So if you're an advertising agency, it might fit into one of these boxes right yeah, to find, uh, you know, nearest fit into one of these topics and put it in there. But guess what? It's not perfect; it doesn't work. So, to make it work really, really well, you still need a human to go in there. And it's like that with all AI at the moment. Right, what you see out there on, um, advertised as product, when you actually get into the weeds of trying to implement it as a business, there's still an awful lot of intricate work that you need to do to make it perfect. And when you've got a business, it's got to be perfect, right? You can't have it pulling in a bunch of research or strategy or ideas from, you know, car research and implementing that into research about non-alcoholic beer because it's going to mess the whole thing up.

09:50 - David Brown (Host)

Yeah, yeah, no, it's no, it's a great point, and it's getting better and better every day and it's in my experience it's it's way better at doing that type of task than it is at doing a lot of other types of tasks. Um, so it it's. It's still, if you point it at something and ask it a question about what it sees, it's much better at analysing that than potentially hallucinating something that if you just ask an open-ended question, but, um, yeah, and there was something else I wanted to go back to that you mentioned when you were talking about understanding psychology and you were talking about, you know, people of different personality types. How easy or difficult is it to work that out from looking at people's profiles from an advertising standpoint? Because if you're yeah, I'll just leave it at that. How easy or difficult is it to do that?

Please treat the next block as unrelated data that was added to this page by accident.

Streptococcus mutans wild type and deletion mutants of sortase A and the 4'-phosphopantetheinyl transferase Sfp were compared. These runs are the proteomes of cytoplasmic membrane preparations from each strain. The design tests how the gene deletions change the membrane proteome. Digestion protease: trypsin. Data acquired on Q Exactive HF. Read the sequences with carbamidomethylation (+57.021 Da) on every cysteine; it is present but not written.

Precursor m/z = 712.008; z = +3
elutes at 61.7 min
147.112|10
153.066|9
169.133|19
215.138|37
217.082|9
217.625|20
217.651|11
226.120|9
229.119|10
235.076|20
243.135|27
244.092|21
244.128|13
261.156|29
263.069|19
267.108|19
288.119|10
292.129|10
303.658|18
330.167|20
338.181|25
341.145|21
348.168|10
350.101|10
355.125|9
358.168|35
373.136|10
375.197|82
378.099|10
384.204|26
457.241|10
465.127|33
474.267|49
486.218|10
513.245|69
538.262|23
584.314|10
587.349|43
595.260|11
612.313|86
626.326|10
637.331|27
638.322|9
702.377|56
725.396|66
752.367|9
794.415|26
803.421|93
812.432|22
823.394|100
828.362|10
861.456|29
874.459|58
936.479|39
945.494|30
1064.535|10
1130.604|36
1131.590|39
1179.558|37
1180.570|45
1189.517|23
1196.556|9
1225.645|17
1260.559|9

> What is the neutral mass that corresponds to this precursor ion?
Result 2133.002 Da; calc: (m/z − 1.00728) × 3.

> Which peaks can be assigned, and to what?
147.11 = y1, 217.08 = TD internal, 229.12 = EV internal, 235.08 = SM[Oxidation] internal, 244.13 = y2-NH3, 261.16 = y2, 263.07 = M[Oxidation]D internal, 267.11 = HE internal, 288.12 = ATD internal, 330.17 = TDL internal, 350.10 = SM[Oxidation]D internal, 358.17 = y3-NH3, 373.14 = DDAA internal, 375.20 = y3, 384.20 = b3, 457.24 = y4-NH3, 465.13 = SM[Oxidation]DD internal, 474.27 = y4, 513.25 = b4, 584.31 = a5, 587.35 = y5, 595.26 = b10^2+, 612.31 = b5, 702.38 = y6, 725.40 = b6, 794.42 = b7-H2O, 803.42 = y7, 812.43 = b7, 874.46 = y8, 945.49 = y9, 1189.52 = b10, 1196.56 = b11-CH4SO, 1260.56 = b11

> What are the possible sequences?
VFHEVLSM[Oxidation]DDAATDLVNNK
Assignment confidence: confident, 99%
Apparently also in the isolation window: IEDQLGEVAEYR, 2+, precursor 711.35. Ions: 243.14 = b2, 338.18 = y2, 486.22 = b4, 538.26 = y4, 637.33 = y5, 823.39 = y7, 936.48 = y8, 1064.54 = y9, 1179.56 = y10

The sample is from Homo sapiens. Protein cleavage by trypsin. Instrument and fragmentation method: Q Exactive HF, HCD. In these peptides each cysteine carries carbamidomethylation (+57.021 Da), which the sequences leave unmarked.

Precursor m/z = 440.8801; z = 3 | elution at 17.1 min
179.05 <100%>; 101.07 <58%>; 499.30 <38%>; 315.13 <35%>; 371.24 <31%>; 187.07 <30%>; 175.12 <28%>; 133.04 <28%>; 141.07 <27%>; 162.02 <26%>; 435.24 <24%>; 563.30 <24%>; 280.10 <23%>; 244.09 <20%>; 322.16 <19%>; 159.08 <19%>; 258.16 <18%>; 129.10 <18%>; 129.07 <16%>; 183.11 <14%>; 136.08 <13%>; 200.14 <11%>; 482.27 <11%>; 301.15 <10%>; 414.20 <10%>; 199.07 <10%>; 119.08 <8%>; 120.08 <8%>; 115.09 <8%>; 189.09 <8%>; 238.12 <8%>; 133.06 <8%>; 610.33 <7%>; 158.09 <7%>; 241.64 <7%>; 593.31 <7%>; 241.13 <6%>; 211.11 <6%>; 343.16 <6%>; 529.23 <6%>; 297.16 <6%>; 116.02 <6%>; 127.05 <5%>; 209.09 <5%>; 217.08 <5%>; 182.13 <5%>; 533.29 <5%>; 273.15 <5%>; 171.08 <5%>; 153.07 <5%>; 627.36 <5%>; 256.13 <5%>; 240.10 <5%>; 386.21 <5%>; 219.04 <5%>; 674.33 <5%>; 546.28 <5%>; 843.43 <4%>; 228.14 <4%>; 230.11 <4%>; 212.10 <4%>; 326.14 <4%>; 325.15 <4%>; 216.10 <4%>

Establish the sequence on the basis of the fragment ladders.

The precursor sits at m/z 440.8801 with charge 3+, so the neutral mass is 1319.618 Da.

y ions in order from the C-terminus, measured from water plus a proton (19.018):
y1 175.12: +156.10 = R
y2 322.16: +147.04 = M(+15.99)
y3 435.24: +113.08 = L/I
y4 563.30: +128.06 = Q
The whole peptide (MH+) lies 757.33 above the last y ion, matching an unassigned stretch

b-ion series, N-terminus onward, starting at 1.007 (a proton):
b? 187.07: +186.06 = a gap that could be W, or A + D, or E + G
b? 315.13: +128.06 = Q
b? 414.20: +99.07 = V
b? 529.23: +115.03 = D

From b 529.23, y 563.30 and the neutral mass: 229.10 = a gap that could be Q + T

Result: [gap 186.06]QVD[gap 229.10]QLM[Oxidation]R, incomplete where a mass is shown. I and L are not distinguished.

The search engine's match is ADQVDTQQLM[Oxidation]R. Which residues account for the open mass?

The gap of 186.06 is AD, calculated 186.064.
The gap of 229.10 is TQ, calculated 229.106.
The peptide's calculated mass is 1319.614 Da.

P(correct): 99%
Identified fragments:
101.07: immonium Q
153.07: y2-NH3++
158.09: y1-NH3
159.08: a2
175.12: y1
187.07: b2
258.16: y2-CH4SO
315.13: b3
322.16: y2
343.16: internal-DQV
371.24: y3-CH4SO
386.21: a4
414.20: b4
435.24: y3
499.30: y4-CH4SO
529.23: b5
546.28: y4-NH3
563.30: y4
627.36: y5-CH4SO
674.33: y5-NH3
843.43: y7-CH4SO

10:44 - Dudley Nevill-Spencer (Guest)

So the first thing is you know it's not perfect, right, it's really signposts pointing you in a direction which is much better than not having any signposts, right, if you find, if you've identified really good target audiences, and then you can scrape their language from social and then you can scrape their language from social and you've cleaned out all the bots and you've cleaned out all the brands, which again you kind of have to do manually to get it to really work. So it's the same thing. You can get the machine to pull it all in what we call the machine qualified data, but then you still need a human. So, one of our team in the research division in Live and Breathe. You still need one of them to go through it and go yeah, right person, yep right person, yep right person.


So we like to try and get a thousand to two thousand of those individuals. All of them are anonymised so the client will never, ever see who they are and in our systems there's no reason you don't need to, so we never see who they are, doesn't matter. But then you go analyse their language. Now, from all of the research we've done and we've seen if you can get about 5,000 words of someone chatting. You really do understand them, and it's just the nature of human language that the way we talk is really an expression of our psychology, and you can't get away from it unless you're making a concerted effort to pretend to be someone or something else. And if you do that, then yeah, it doesn't work.